|Home | About | Journals | Submit | Contact Us | Français|
Independent component analysis (ICA) has become an increasingly utilized approach for analyzing brain imaging data. In contrast to the widely used general linear model (GLM) that requires the user to parameterize the data (e.g. the brain's response to stimuli), ICA, by relying upon a general assumption of independence, allows the user to be agnostic regarding the exact form of the response. In addition, ICA is intrinsically a multivariate approach, and hence each component provides a grouping of brain activity into regions that share the same response pattern thus providing a natural measure of functional connectivity. There are a wide variety of ICA approaches that have been proposed, in this paper we focus upon two distinct methods. The first part of this paper reviews the use of ICA for making group inferences from fMRI data. We provide an overview of current approaches for utilizing ICA to make group inferences with a focus upon the group ICA approach implemented in the GIFT software. In the next part of this paper, we provide an overview of the use of ICA to combine or fuse multimodal data. ICA has proven particularly useful for data fusion of multiple tasks or data modalities such as single nucleotide polymorphism (SNP) data or event-related potentials. As demonstrated by a number of examples in this paper, ICA is a powerful and versatile data-driven approach for studying the brain.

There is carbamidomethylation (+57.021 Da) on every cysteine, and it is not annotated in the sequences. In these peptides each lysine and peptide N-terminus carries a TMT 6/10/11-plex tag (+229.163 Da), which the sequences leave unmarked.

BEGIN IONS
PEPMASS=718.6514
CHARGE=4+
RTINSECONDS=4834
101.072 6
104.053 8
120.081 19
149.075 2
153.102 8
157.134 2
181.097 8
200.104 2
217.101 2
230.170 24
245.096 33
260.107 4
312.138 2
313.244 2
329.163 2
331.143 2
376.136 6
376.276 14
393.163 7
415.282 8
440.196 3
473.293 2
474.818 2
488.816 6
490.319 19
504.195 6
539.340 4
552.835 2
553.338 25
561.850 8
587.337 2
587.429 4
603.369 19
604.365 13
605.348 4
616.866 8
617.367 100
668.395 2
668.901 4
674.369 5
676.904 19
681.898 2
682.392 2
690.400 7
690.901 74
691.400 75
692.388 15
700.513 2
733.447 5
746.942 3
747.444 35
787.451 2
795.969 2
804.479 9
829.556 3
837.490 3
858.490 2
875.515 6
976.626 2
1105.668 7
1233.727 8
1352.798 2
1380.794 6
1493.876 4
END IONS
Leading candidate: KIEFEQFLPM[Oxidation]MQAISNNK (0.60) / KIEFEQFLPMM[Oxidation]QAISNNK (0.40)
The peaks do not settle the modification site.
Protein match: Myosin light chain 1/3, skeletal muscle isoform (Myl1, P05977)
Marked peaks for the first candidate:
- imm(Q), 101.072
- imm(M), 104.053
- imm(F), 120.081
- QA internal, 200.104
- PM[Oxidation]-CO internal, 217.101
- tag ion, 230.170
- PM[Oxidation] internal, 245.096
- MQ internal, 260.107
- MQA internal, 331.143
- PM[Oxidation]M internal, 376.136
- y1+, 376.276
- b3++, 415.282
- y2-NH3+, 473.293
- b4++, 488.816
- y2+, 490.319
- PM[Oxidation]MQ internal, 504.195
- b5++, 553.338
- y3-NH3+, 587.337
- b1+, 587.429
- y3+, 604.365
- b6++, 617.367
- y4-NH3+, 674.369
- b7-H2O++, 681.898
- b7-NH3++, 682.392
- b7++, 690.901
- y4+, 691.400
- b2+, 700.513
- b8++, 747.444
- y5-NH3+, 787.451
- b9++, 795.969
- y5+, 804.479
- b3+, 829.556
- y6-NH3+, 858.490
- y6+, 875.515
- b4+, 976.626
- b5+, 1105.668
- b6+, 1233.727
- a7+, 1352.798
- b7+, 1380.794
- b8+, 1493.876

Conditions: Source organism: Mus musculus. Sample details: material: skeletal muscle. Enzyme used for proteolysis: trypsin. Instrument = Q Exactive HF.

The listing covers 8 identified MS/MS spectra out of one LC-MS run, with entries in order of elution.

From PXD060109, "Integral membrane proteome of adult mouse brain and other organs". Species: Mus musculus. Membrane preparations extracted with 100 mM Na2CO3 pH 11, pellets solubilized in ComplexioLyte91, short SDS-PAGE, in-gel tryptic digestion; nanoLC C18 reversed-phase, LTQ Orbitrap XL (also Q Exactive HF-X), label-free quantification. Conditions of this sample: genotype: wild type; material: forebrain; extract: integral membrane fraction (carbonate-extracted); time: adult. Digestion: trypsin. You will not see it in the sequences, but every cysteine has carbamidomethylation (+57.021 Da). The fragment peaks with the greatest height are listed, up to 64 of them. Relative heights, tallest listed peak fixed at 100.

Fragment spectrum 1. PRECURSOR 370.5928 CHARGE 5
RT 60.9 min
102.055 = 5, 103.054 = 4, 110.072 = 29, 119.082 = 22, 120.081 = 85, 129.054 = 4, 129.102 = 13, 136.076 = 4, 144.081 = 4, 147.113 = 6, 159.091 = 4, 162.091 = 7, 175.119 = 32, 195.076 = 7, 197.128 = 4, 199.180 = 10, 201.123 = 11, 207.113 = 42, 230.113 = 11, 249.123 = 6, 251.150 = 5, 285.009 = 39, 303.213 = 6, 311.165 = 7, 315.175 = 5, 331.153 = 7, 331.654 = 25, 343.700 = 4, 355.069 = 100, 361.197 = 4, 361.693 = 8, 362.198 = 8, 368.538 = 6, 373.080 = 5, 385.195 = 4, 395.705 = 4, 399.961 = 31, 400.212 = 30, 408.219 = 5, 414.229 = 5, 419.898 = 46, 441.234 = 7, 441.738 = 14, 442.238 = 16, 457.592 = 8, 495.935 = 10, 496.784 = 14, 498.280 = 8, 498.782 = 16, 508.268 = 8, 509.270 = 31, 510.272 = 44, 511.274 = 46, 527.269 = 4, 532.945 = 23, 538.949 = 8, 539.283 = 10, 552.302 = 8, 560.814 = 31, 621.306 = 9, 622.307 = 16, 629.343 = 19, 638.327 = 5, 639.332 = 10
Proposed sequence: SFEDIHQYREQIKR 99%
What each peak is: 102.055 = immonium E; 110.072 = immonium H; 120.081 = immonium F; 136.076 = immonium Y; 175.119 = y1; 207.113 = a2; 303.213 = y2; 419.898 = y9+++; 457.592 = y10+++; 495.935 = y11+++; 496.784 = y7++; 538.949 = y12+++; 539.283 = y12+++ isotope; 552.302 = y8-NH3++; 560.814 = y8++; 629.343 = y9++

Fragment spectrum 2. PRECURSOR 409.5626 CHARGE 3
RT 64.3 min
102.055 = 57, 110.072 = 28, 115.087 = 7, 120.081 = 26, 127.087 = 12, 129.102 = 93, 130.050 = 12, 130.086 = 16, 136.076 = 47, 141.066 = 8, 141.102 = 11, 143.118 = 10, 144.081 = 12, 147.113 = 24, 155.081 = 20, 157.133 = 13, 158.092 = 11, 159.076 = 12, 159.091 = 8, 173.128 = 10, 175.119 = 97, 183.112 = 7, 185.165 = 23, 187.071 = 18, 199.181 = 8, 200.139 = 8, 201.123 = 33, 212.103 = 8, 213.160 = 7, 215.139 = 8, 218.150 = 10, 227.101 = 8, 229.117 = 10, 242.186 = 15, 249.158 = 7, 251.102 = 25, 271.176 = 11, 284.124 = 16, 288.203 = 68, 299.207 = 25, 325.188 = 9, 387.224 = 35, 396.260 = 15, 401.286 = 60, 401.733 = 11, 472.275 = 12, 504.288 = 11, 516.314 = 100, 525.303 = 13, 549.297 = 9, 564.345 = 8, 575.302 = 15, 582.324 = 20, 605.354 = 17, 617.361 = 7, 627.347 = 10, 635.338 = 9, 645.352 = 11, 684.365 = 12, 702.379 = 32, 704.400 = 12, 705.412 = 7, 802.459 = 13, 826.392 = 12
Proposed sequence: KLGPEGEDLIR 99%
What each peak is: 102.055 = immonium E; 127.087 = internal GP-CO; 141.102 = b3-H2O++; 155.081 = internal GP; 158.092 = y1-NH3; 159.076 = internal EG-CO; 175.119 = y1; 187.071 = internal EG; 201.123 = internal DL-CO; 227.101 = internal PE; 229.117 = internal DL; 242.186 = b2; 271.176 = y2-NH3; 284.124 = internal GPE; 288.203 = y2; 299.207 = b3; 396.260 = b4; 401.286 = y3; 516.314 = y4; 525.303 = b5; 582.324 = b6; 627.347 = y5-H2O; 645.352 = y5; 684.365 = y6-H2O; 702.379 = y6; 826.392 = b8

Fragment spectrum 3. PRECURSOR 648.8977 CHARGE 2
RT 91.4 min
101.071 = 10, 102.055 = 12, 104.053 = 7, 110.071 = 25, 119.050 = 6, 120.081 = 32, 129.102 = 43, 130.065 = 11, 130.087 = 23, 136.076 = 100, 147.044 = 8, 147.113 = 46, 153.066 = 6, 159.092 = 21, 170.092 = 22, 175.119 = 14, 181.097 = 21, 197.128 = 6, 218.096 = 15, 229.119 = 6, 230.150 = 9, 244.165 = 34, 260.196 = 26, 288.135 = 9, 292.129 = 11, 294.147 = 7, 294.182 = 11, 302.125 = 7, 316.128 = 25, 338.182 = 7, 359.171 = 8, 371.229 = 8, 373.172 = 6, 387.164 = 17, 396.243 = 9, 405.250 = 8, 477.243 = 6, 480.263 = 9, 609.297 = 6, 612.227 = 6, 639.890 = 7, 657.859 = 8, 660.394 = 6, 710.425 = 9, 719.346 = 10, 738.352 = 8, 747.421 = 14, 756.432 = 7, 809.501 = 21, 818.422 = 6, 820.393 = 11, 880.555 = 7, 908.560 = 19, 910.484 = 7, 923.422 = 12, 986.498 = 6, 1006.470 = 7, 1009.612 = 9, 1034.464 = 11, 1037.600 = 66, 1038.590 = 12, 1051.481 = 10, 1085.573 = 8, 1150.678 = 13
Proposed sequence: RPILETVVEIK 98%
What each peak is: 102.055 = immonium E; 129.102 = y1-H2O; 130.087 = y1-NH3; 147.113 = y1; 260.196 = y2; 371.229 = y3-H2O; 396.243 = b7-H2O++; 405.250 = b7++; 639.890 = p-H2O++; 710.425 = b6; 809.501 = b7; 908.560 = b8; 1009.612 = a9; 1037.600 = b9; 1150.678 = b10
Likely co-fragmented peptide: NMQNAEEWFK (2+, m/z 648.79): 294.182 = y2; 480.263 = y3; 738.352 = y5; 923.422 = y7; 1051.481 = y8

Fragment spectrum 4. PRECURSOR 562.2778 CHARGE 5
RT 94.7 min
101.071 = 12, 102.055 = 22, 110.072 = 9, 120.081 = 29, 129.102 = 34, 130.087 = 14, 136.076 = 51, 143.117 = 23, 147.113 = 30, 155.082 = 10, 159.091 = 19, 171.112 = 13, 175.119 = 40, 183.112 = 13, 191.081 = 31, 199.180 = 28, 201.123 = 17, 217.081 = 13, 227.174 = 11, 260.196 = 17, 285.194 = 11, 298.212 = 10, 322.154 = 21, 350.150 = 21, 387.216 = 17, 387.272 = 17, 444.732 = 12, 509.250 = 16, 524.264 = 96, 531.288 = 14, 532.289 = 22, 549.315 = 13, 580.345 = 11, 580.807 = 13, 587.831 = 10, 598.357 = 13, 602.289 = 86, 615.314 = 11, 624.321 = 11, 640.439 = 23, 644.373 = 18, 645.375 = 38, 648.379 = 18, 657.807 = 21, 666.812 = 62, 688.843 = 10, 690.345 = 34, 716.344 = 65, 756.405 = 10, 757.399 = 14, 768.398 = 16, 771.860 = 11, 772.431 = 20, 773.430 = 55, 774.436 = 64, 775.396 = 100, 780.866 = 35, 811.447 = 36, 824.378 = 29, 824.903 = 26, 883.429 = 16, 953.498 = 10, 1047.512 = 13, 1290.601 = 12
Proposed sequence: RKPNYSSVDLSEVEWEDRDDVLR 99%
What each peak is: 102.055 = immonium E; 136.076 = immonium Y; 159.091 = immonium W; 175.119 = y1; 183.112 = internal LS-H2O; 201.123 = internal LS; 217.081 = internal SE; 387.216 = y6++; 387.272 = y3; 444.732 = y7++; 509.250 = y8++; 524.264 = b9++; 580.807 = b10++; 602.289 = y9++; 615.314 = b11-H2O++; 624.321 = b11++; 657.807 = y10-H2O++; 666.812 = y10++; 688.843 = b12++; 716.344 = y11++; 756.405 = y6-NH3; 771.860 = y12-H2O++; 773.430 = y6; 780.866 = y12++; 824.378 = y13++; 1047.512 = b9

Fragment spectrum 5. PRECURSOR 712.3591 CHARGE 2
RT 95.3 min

Independent component analysis (ICA) is increasingly utilized as a tool for evaluating the hidden spatiotemporal structure contained within brain imaging data. In this paper, we first provide a brief overview of ICA and ICA as applied to functional magnetic resonance imaging (fMRI) data. Next, we discuss group ICA and ICA for data fusion with an emphasis upon the methods developed within our group and also discuss within a larger context of the many alternative approaches that are currently in use.